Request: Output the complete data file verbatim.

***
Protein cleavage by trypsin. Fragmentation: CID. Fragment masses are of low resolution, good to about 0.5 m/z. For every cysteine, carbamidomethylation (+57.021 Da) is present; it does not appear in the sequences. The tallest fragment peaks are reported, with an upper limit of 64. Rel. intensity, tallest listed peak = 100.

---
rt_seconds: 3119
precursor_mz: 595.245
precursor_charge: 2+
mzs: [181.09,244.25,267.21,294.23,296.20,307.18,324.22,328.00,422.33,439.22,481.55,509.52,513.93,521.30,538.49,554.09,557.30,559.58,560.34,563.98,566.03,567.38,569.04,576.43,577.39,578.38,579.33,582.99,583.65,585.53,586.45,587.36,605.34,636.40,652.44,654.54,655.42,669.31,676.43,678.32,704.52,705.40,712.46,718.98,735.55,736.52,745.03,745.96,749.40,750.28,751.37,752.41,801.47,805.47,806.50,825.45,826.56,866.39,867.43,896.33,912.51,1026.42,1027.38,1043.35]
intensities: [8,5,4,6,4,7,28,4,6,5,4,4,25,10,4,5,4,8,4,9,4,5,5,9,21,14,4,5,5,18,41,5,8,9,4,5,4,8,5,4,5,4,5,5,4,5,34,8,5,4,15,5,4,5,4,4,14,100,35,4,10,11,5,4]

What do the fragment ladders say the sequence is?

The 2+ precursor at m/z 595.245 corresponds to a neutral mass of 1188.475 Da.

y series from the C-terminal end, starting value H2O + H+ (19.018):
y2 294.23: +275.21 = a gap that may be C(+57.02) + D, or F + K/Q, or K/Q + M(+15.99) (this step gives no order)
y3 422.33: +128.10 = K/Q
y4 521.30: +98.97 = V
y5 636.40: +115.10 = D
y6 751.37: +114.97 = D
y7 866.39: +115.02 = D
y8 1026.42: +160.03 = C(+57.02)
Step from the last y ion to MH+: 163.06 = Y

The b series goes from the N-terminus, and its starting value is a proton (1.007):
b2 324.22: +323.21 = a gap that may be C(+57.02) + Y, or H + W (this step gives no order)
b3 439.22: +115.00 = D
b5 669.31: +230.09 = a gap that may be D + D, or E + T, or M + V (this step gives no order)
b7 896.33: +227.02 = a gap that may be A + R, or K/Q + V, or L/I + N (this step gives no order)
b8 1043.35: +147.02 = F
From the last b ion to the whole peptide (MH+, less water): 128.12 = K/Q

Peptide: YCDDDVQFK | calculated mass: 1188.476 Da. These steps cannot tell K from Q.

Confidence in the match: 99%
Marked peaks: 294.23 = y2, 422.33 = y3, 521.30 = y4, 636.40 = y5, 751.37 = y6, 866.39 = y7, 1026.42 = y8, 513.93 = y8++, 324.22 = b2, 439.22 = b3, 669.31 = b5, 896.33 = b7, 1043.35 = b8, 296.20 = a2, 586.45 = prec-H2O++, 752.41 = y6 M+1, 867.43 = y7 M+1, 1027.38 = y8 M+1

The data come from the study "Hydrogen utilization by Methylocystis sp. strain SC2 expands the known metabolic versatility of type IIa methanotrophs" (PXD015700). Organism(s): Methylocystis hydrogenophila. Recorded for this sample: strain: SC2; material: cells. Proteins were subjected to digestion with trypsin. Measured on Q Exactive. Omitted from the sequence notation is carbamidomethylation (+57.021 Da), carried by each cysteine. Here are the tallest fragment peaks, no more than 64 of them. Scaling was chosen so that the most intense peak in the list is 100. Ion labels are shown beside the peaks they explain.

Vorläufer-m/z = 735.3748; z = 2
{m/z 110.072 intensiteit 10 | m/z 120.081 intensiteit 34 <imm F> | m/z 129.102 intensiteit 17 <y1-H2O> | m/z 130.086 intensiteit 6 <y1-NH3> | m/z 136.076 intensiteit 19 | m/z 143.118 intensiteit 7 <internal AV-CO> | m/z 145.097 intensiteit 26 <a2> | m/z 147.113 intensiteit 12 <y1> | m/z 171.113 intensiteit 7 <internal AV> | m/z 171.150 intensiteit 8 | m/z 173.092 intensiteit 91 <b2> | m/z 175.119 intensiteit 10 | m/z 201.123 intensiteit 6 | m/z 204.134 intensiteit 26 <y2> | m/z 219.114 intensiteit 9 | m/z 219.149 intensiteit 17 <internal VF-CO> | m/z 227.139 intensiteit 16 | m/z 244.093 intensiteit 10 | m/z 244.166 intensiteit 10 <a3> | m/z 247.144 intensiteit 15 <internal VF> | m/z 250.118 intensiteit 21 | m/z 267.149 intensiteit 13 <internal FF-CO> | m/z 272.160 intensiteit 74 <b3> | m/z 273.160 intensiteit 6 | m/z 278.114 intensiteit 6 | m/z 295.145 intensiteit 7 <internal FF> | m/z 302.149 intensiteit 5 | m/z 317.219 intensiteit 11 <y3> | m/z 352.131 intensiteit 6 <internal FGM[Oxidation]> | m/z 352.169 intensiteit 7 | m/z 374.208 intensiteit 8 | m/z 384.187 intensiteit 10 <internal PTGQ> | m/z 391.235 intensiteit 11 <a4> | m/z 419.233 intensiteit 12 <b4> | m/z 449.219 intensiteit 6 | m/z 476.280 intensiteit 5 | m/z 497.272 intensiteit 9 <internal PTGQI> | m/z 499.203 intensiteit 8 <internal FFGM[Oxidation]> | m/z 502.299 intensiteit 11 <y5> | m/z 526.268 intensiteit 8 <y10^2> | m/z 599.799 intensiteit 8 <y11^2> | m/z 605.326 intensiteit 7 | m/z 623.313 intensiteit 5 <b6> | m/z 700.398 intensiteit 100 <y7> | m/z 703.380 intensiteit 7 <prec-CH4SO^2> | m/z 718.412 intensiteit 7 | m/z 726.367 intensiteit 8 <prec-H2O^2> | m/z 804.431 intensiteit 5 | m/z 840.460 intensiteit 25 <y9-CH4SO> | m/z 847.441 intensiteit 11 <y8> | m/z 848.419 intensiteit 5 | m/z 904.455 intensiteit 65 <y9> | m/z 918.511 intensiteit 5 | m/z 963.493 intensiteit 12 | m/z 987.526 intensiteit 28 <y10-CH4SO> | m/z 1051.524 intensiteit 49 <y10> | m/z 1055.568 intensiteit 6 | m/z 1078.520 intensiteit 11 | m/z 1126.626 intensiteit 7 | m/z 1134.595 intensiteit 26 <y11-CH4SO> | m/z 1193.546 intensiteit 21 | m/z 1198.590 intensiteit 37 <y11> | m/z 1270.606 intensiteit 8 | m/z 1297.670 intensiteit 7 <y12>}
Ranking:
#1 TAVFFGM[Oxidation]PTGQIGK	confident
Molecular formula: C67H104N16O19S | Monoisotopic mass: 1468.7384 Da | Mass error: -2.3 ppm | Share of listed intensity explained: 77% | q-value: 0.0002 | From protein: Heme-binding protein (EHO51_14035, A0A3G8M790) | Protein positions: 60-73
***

Protein cleavage by trypsin. Fragmentation: CID. Fragment masses are of low resolution, good to about 0.5 m/z. For every cysteine, carbamidomethylation (+57.021 Da) is present; it does not appear in the sequences. The tallest fragment peaks are reported, with an upper limit of 64. Rel. intensity, tallest listed peak = 100.

---
rt_seconds: 3119
precursor_mz: 595.245
precursor_charge: 2+
mzs: [181.09,244.25,267.21,294.23,296.20,307.18,324.22,328.00,422.33,439.22,481.55,509.52,513.93,521.30,538.49,554.09,557.30,559.58,560.34,563.98,566.03,567.38,569.04,576.43,577.39,578.38,579.33,582.99,583.65,585.53,586.45,587.36,605.34,636.40,652.44,654.54,655.42,669.31,676.43,678.32,704.52,705.40,712.46,718.98,735.55,736.52,745.03,745.96,749.40,750.28,751.37,752.41,801.47,805.47,806.50,825.45,826.56,866.39,867.43,896.33,912.51,1026.42,1027.38,1043.35]
intensities: [8,5,4,6,4,7,28,4,6,5,4,4,25,10,4,5,4,8,4,9,4,5,5,9,21,14,4,5,5,18,41,5,8,9,4,5,4,8,5,4,5,4,5,5,4,5,34,8,5,4,15,5,4,5,4,4,14,100,35,4,10,11,5,4]

What do the fragment ladders say the sequence is?

The 2+ precursor at m/z 595.245 corresponds to a neutral mass of 1188.475 Da.

y series from the C-terminal end, starting value H2O + H+ (19.018):
y2 294.23: +275.21 = a gap that may be C(+57.02) + D, or F + K/Q, or K/Q + M(+15.99) (this step gives no order)
y3 422.33: +128.10 = K/Q
y4 521.30: +98.97 = V
y5 636.40: +115.10 = D
y6 751.37: +114.97 = D
y7 866.39: +115.02 = D
y8 1026.42: +160.03 = C(+57.02)
Step from the last y ion to MH+: 163.06 = Y

The b series goes from the N-terminus, and its starting value is a proton (1.007):
b2 324.22: +323.21 = a gap that may be C(+57.02) + Y, or H + W (this step gives no order)
b3 439.22: +115.00 = D
b5 669.31: +230.09 = a gap that may be D + D, or E + T, or M + V (this step gives no order)
b7 896.33: +227.02 = a gap that may be A + R, or K/Q + V, or L/I + N (this step gives no order)
b8 1043.35: +147.02 = F
From the last b ion to the whole peptide (MH+, less water): 128.12 = K/Q

Peptide: YCDDDVQFK | calculated mass: 1188.476 Da. These steps cannot tell K from Q.

Confidence in the match: 99%
Marked peaks: 294.23 = y2, 422.33 = y3, 521.30 = y4, 636.40 = y5, 751.37 = y6, 866.39 = y7, 1026.42 = y8, 513.93 = y8++, 324.22 = b2, 439.22 = b3, 669.31 = b5, 896.33 = b7, 1043.35 = b8, 296.20 = a2, 586.45 = prec-H2O++, 752.41 = y6 M+1, 867.43 = y7 M+1, 1027.38 = y8 M+1

The data come from the study "Hydrogen utilization by Methylocystis sp. strain SC2 expands the known metabolic versatility of type IIa methanotrophs" (PXD015700). Organism(s): Methylocystis hydrogenophila. Recorded for this sample: strain: SC2; material: cells. Proteins were subjected to digestion with trypsin. Measured on Q Exactive. Omitted from the sequence notation is carbamidomethylation (+57.021 Da), carried by each cysteine. Here are the tallest fragment peaks, no more than 64 of them. Scaling was chosen so that the most intense peak in the list is 100. Ion labels are shown beside the peaks they explain.

Vorläufer-m/z = 735.3748; z = 2
{m/z 110.072 intensiteit 10 | m/z 120.081 intensiteit 34 <imm F> | m/z 129.102 intensiteit 17 <y1-H2O> | m/z 130.086 intensiteit 6 <y1-NH3> | m/z 136.076 intensiteit 19 | m/z 143.118 intensiteit 7 <internal AV-CO> | m/z 145.097 intensiteit 26 <a2> | m/z 147.113 intensiteit 12 <y1> | m/z 171.113 intensiteit 7 <internal AV> | m/z 171.150 intensiteit 8 | m/z 173.092 intensiteit 91 <b2> | m/z 175.119 intensiteit 10 | m/z 201.123 intensiteit 6 | m/z 204.134 intensiteit 26 <y2> | m/z 219.114 intensiteit 9 | m/z 219.149 intensiteit 17 <internal VF-CO> | m/z 227.139 intensiteit 16 | m/z 244.093 intensiteit 10 | m/z 244.166 intensiteit 10 <a3> | m/z 247.144 intensiteit 15 <internal VF> | m/z 250.118 intensiteit 21 | m/z 267.149 intensiteit 13 <internal FF-CO> | m/z 272.160 intensiteit 74 <b3> | m/z 273.160 intensiteit 6 | m/z 278.114 intensiteit 6 | m/z 295.145 intensiteit 7 <internal FF> | m/z 302.149 intensiteit 5 | m/z 317.219 intensiteit 11 <y3> | m/z 352.131 intensiteit 6 <internal FGM[Oxidation]> | m/z 352.169 intensiteit 7 | m/z 374.208 intensiteit 8 | m/z 384.187 intensiteit 10 <internal PTGQ> | m/z 391.235 intensiteit 11 <a4> | m/z 419.233 intensiteit 12 <b4> | m/z 449.219 intensiteit 6 | m/z 476.280 intensiteit 5 | m/z 497.272 intensiteit 9 <internal PTGQI> | m/z 499.203 intensiteit 8 <internal FFGM[Oxidation]> | m/z 502.299 intensiteit 11 <y5> | m/z 526.268 intensiteit 8 <y10^2> | m/z 599.799 intensiteit 8 <y11^2> | m/z 605.326 intensiteit 7 | m/z 623.313 intensiteit 5 <b6> | m/z 700.398 intensiteit 100 <y7> | m/z 703.380 intensiteit 7 <prec-CH4SO^2> | m/z 718.412 intensiteit 7 | m/z 726.367 intensiteit 8 <prec-H2O^2> | m/z 804.431 intensiteit 5 | m/z 840.460 intensiteit 25 <y9-CH4SO> | m/z 847.441 intensiteit 11 <y8> | m/z 848.419 intensiteit 5 | m/z 904.455 intensiteit 65 <y9> | m/z 918.511 intensiteit 5 | m/z 963.493 intensiteit 12 | m/z 987.526 intensiteit 28 <y10-CH4SO> | m/z 1051.524 intensiteit 49 <y10> | m/z 1055.568 intensiteit 6 | m/z 1078.520 intensiteit 11 | m/z 1126.626 intensiteit 7 | m/z 1134.595 intensiteit 26 <y11-CH4SO> | m/z 1193.546 intensiteit 21 | m/z 1198.590 intensiteit 37 <y11> | m/z 1270.606 intensiteit 8 | m/z 1297.670 intensiteit 7 <y12>}
Ranking:
#1 TAVFFGM[Oxidation]PTGQIGK	confident
Molecular formula: C67H104N16O19S | Monoisotopic mass: 1468.7384 Da | Mass error: -2.3 ppm | Share of listed intensity explained: 77% | q-value: 0.0002 | From protein: Heme-binding protein (EHO51_14035, A0A3G8M790) | Protein positions: 60-73